Effects of television violence on memory for commercial messages. (1998). S. 466–476. 289–296. Humor in advertising: The moderating role of prior brand evaluation.. & Kellaris. 4. D. J. (2006b).. NJ: Prentice Hall. (2004). 29. & Lippman. (2006a). A... J. Journal of the Academy of Marketing Science. P. Aylesworth. Personality and Social Psychology Bulletin. Journal of Communication. J.ad viewing situations examined with respect to the above-mentioned situational and individual difference variables.. 27. 64–75. 32. (1990). Journal of Advertisng. 17–31. Humor in persuasion on threatening topics: Effectiveness is a function of audience sex role orientation. & Hoyer. J. Journal of Experimental Psychology: Applied. 35–49. Arthur. The role of emotions in marketing. & Quester. Literal versus extended symbolic messages and advertising effectiveness: The moderating role of need for cognition. 184–-206. 19. Journal of Advertising. Alden. Beating the news blues: Mood repair through exposure to advertising. Clark. Journal of Marketing Research. 194–205. D. L. (2007).1002/mar . Psychology & Marketing. & Akhter. Chang. 27–40. & MacKenzie. The joint impact of humor and argument strength in a print advertising context: A case for weaker arguments. A framework for conceptualizing and measuring the involvement construct in advertising research.. (2002). 863–873. 3rd ed.. & Kellaris. Psychological Assessment. An examination of cognitive factors related to humorousness in television advertising.. 28.. S. Mukherjee. T. Chattopadhyay. Psychology & Marketing. 69–86. 29–37. Journal of Advertising. 757–782. (1995). A. & Watson. When does humor enhance or inhibit ad responses? The moderating role of the need for humor. M. Arias-Bolzmann. Arnett. 36. J. 671–696. W. Gopinath. 23. I.. & Lee. & Basu.. C. REFERENCES Alden. M. Effects of absurdity in advertising: The moderating role of product category attitude and the mediating role of cognitive responses.. & Hoyer. (2001).. & Nyer. Who’s afraid of that ad? Applying segmentation to the protection motivation model. Conway. R.. Cline. 128. Durvasula. L. 27.. The influence of humor strength and humor-message relatedness on ad memorability. Altsech. W. W. 56.. 31–45. 7. Context is key: The effect of program-induced mood on thoughts about the ad. Upper Saddle River. (2003). (2000). Alden. 788 GALLOWAY Psychology & Marketing DOI: 10.. 55–67. 29. Psychology & Marketing. (1993). & Aron. Identifying global and culture-specific dimensions of humor in advertising: A multinational analysis. 16. Psychology & Marketing. S. Andrews. E. 23. J. 1–15.. Brennan. surprise and positive moderators of perceived humor in television advertising. T. The effects of incongruity. (1994). Sensation seeking: A new conceptualization and a new scale. (1998). L. D. (2003). & Kellaris. K. Journal of Advertising. & Bahn. & Dube. Journal of Advertising. K. Journal of Marketing. 291–307. C. Constructing validity: Basic issues in objective scale development. 273–295. C.. Berg. Chang. Cline. L. (1993). 198–217. Does humor in radio advertising affect recognition of novel product brand names? Journal of General Psychology. (2006). A. E. 22.. D. Context-induced and ad-induced affect: Individual differences as moderators. Statistics for psychology. 16. (1999).. C. 21. B. P. (2000).. Journal of Advertising. Journal of Advertising. T. Hoyer. 309–319. Bushman. & Mowen. (1999). A. Chakraborty. M. G. 27. D. Bagozzi.. (1990). Personality and Individual Differences. Aron. Cline. 57.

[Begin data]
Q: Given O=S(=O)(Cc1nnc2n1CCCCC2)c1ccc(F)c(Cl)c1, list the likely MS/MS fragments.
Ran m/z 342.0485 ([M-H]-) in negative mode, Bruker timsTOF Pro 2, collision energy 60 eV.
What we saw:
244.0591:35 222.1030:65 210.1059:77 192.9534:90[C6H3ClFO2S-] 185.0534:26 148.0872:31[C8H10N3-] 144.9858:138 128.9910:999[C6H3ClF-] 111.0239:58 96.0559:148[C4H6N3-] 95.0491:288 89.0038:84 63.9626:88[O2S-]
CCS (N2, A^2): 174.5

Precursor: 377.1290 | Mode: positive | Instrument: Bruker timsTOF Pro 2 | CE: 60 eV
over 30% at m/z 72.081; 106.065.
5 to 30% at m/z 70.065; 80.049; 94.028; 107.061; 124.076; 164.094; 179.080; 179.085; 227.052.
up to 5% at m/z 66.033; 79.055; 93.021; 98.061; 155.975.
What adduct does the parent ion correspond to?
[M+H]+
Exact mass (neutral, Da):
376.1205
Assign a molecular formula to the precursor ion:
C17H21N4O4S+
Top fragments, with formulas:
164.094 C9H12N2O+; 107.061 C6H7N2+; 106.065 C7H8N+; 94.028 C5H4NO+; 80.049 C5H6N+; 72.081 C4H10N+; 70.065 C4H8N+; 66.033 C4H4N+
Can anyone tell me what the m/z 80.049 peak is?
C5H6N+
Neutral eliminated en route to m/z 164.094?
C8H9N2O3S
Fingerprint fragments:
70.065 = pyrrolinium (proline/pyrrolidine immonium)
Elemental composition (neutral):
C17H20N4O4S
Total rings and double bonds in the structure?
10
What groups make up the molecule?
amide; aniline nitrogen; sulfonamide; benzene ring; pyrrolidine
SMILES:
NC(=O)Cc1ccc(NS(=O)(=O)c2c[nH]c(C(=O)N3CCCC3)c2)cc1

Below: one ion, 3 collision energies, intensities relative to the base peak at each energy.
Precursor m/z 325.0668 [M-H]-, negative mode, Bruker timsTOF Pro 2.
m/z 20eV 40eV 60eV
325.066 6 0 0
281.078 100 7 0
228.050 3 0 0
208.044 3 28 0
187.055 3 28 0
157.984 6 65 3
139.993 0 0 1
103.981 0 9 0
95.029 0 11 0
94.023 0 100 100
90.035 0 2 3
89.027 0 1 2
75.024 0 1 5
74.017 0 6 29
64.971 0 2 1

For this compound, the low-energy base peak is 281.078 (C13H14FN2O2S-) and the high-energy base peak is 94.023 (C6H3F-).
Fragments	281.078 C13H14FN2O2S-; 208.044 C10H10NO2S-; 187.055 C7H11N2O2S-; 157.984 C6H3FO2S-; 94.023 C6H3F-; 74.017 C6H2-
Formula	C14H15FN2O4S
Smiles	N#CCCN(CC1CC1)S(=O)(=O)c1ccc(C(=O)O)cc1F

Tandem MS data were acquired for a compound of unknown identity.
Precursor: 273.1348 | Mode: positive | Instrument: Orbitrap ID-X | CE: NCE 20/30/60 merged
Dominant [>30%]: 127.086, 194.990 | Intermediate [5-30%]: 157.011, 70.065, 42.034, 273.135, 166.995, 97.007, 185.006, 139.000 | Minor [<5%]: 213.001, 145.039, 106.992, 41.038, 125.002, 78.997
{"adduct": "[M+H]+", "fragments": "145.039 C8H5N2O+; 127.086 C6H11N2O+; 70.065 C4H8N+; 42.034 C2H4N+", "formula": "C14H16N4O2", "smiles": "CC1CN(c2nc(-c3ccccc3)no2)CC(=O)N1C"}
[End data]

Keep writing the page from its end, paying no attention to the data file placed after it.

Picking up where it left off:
& Kim. DeBono. D. Crowley. ( 2002).. 21. 97–112. Wiersma. D. and program context on effectiveness of anticocaine public service announcements. P. Geuens. Journal of Applied Psychology. A.. 8. Benefits of humor for mental health: Empirical findings and directions for further research. L.. A meta-analysis of humor in advertising. Assessing the validity of emotional typologies.. P. B. M. J. R. 12. (1993). 6. 30. Advances in Consumer Research. J.. 592–-598. http://www. Gunter. 129–142. and appropriateness of humor? Journal of Professional Services Marketing.. Galloway. 22. & Pappa. R. Fugate.. 65–71.. (2008). Fiore. Effects of television violence on memory for violent and nonviolent advertising.. B. A. Health Communication.. 7. Journal of Advertising.. Journal of Consumer Research. message sensation value. W. D. W. 703–715... 225–248. Humor: International Journal of Humor Research. 98–104. (1985).. M. A. M. K. Holbrook. Influences of sensation seeking. 35. 4th ed. D. 561–574. M. Fennis. D..1002/mar 789 . A. & Jurs. E. Effects of programme context on memory of humorous television commercials. LaTour. G. D. F. Hehl. (2006). (2000). Assessing the role of emotions as mediators of consumer responses to advertising. A. & Palmgreen. Humor: International Journal of Humor Research. 22. (1998). (1987). Applied Cognitive Psychology. G. (1979). 29. (2001). Psychology & Marketing. 555–567. (2005). R.. J. R. “Stay tuned—we will be back right after these messages”: Need to evaluate moderates the transfer of irritation in advertising. Gardner. 669–694. 20. 301–314. H. Gunter. Self-monitoring and consumer psychology. Journal of Applied Social Psychology. Eisend. & Palmgreen. Hinkle. Personality and humor appreciation: Evidence of an association between trait neuroticism and preferences for structural features of humor. 74. Donohew. What is coefficient alpha? An examination of theory and applications. 285–306. Humor in advertising: A behavioral perspective. Furnham. Personality and Individual Differences. (2007).. & Pierce. Holbrook. Jin. (2004). Havlena . (2006). 15–25. An integrative framework for understanding two-sided persuasion. J. An extension of the activation model of information exposure: The addition of a cognitive variable to a model of attention. Cummings. & Chirico. 31. 58.. (1989). P. (1998). 50–56. (1999).. Mukherje. M. M. Single-item versus multipleitem measurement scales: An empirical comparison.. A. Gotlieb. Fear appeals in print advertising: An analysis of arousal and ad response. Media Psychology. A.. Henthorne. Dunham. 139–164. W. J. 6. W. Journal of the Academy of Marketing Science. B. Harrington. Individual differences and context: Factors mediating recall of anti-drug public service announcements. Educational and Psychological Measurement. M.Cortina. & Bolton. D. For fun and profit: Hedonic value from image interactivity and responses toward an online store. & Lehmann. HUMOR AND AD LIKING Psychology & Marketing DOI: 10. & Walsh. & Cropley. 21.. & Hoyer. Psychology & Marketing. & Pelsmacker. 59–69. (2005).. D’Silva. Humorous services advertising: What are the roles of sex. D. Elpers.. & Nataraajan. W. Applied statistics for the behavioral sciences. Academy of Marketing Science Journal. L.. 715–738. 14.. & Bakker. 7. (1995).com/content/78388v3h124645l1/ Everett. Health Communication. (1993). Humor in television advertising: A momentto-moment analysis. 21. & Batra. C. Journal of Consumer Research. The role of humor in the persuasion of individuals varying in need for cognition. Lane. & Hoyer. Furnham. 1680–1697. Journal of Advertising. 404–420. Journal of Consumer Research. appreciation of humor. 898–915. 9–22. & Ruch. (1994). S. Duncan. & Zimmerman. N.. Galloway. T... Journal of Personality. New York: Houghton Mifflin Company.springerlink.. 12.. 78. (1998). (2008). The location of sense of humor within comprehensive personality spaces: An exploratory study.